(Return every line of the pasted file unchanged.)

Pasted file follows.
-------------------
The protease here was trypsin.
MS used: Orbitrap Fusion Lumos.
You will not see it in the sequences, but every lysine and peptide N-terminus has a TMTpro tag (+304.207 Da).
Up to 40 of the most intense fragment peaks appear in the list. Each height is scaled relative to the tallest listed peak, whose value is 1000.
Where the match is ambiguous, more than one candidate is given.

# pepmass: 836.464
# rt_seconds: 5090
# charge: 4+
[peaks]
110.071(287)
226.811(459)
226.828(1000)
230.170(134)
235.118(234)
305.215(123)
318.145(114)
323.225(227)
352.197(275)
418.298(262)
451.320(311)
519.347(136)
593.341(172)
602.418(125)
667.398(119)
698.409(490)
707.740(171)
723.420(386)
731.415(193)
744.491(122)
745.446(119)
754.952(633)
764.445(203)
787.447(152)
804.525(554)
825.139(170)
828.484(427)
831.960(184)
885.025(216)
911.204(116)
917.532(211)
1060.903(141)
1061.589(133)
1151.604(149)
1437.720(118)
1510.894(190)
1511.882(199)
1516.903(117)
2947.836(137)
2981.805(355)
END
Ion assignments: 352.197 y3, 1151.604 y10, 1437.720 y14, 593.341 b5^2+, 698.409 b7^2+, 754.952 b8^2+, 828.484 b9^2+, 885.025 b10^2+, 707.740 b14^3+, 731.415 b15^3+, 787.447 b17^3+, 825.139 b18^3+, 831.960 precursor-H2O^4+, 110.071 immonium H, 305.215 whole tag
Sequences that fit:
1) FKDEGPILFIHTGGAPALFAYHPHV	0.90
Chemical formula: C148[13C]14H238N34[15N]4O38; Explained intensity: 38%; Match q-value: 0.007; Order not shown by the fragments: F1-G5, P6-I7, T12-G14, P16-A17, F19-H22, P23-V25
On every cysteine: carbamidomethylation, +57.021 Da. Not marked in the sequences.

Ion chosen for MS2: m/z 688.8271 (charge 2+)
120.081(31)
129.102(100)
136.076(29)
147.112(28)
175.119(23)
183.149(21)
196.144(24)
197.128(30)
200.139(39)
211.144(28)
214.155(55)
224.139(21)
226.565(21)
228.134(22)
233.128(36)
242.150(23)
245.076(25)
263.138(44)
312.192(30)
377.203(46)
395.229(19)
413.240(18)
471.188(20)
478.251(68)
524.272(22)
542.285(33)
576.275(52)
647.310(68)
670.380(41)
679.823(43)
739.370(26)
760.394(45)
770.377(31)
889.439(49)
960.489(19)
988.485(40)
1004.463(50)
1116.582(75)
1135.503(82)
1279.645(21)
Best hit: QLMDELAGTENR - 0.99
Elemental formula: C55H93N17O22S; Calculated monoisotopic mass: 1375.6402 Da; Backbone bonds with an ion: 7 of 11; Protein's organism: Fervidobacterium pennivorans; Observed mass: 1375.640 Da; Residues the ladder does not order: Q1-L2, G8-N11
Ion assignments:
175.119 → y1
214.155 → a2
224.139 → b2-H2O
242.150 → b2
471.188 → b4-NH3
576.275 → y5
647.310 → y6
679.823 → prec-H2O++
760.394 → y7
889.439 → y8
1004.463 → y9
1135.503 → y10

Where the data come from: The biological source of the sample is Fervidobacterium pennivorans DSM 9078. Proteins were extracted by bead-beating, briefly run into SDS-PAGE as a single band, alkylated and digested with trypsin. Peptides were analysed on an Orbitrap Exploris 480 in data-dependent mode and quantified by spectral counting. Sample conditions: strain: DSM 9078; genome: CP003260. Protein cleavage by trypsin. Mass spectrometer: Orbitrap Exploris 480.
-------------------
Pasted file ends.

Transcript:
The protease here was trypsin.
MS used: Orbitrap Fusion Lumos.
You will not see it in the sequences, but every lysine and peptide N-terminus has a TMTpro tag (+304.207 Da).
Up to 40 of the most intense fragment peaks appear in the list. Each height is scaled relative to the tallest listed peak, whose value is 1000.
Where the match is ambiguous, more than one candidate is given.

# pepmass: 836.464
# rt_seconds: 5090
# charge: 4+
[peaks]
110.071(287)
226.811(459)
226.828(1000)
230.170(134)
235.118(234)
305.215(123)
318.145(114)
323.225(227)
352.197(275)
418.298(262)
451.320(311)
519.347(136)
593.341(172)
602.418(125)
667.398(119)
698.409(490)
707.740(171)
723.420(386)
731.415(193)
744.491(122)
745.446(119)
754.952(633)
764.445(203)
787.447(152)
804.525(554)
825.139(170)
828.484(427)
831.960(184)
885.025(216)
911.204(116)
917.532(211)
1060.903(141)
1061.589(133)
1151.604(149)
1437.720(118)
1510.894(190)
1511.882(199)
1516.903(117)
2947.836(137)
2981.805(355)
END
Ion assignments: 352.197 y3, 1151.604 y10, 1437.720 y14, 593.341 b5^2+, 698.409 b7^2+, 754.952 b8^2+, 828.484 b9^2+, 885.025 b10^2+, 707.740 b14^3+, 731.415 b15^3+, 787.447 b17^3+, 825.139 b18^3+, 831.960 precursor-H2O^4+, 110.071 immonium H, 305.215 whole tag
Sequences that fit:
1) FKDEGPILFIHTGGAPALFAYHPHV	0.90
Chemical formula: C148[13C]14H238N34[15N]4O38; Explained intensity: 38%; Match q-value: 0.007; Order not shown by the fragments: F1-G5, P6-I7, T12-G14, P16-A17, F19-H22, P23-V25
On every cysteine: carbamidomethylation, +57.021 Da. Not marked in the sequences.

Ion chosen for MS2: m/z 688.8271 (charge 2+)
120.081(31)
129.102(100)
136.076(29)
147.112(28)
175.119(23)
183.149(21)
196.144(24)
197.128(30)
200.139(39)
211.144(28)
214.155(55)
224.139(21)
226.565(21)
228.134(22)
233.128(36)
242.150(23)
245.076(25)
263.138(44)
312.192(30)
377.203(46)
395.229(19)
413.240(18)
471.188(20)
478.251(68)
524.272(22)
542.285(33)
576.275(52)
647.310(68)
670.380(41)
679.823(43)
739.370(26)
760.394(45)
770.377(31)
889.439(49)
960.489(19)
988.485(40)
1004.463(50)
1116.582(75)
1135.503(82)
1279.645(21)
Best hit: QLMDELAGTENR - 0.99
Elemental formula: C55H93N17O22S; Calculated monoisotopic mass: 1375.6402 Da; Backbone bonds with an ion: 7 of 11; Protein's organism: Fervidobacterium pennivorans; Observed mass: 1375.640 Da; Residues the ladder does not order: Q1-L2, G8-N11
Ion assignments:
175.119 → y1
214.155 → a2
224.139 → b2-H2O
242.150 → b2
471.188 → b4-NH3
576.275 → y5
647.310 → y6
679.823 → prec-H2O++
760.394 → y7
889.439 → y8
1004.463 → y9
1135.503 → y10

Where the data come from: The biological source of the sample is Fervidobacterium pennivorans DSM 9078. Proteins were extracted by bead-beating, briefly run into SDS-PAGE as a single band, alkylated and digested with trypsin. Peptides were analysed on an Orbitrap Exploris 480 in data-dependent mode and quantified by spectral counting. Sample conditions: strain: DSM 9078; genome: CP003260. Protein cleavage by trypsin. Mass spectrometer: Orbitrap Exploris 480.